Spend 15 minutes on your outline, take five minutes coffee break, then finish the first two slides. Accomplishing something, no matter how tiny, still gives you that sense of fulfillment.

                      12. Create an Inspirational Board or Reminder

                      I found these mini desk chalkboards from Etsy you can use to write motivating quotes.

                      Or you know what? Simply write “Do it now!” and stare at it for 10 seconds every time you feel like dropping by on Reddit.

                      13. Redecorate Your Room

                      Redecorating my room motivates me to maintain that ‘new’ look for some time until I get use to it and eventually stop. So I redecorate again and again, it became a monthly habit really. Here are some DIY ideas you can do to any room without spending much.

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                      14. Ready Your Nibbles

                      You know that trip to the pantry? It’s just seconds away but it took you several minutes just to get your fruit snacks in the fridge. Before starting a task, prepare your nibbles on your desk to avoid zoning out and losing yourself on the way to the pantry.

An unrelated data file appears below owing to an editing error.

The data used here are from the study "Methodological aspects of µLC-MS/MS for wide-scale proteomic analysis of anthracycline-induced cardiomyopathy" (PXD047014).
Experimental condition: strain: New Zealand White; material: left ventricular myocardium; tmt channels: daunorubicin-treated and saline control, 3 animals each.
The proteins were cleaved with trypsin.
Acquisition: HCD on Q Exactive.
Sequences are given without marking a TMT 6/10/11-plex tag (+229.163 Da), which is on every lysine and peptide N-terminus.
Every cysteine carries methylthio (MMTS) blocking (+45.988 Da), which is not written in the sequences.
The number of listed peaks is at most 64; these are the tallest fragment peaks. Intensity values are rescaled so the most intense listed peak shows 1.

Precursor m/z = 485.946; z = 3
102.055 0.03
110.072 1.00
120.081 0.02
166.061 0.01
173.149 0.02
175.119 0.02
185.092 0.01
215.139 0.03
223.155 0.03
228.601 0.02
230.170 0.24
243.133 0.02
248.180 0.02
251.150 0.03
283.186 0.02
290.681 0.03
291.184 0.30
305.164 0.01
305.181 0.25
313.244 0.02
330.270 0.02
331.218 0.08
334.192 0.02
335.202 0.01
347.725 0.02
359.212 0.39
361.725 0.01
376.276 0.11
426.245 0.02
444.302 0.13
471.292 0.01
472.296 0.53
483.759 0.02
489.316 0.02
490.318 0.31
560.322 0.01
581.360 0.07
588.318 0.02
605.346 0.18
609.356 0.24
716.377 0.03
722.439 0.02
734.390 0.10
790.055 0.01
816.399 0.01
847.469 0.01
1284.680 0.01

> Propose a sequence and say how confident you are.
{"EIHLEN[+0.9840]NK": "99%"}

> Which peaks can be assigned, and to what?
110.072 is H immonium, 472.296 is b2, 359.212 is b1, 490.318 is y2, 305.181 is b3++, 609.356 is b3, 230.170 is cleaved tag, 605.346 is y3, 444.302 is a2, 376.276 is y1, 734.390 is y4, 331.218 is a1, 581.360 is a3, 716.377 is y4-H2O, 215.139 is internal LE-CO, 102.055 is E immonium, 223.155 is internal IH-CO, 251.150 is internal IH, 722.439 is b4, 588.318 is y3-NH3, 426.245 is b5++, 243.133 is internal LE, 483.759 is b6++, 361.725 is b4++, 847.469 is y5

Bonus productivity hacks you can do at home:

                      15. Schedule Your Chores

                      Write down your chores in a weekly basis with matching day and time when you should be doing these.

                      For the artsy folks, you can create fun chore charts like these or simply stick the list somewhere visibly annoying e.g. mirrors, doors, TV. The trick is listing as many chores as you can for the week and including unfinished chores the following week. Who likes seeing a long list of chores first thing in the morning?

                      More Tips to Overcome Procrastination

                      Featured photo credit: Glenn Carstens-Peters via unsplash.com

                      Reference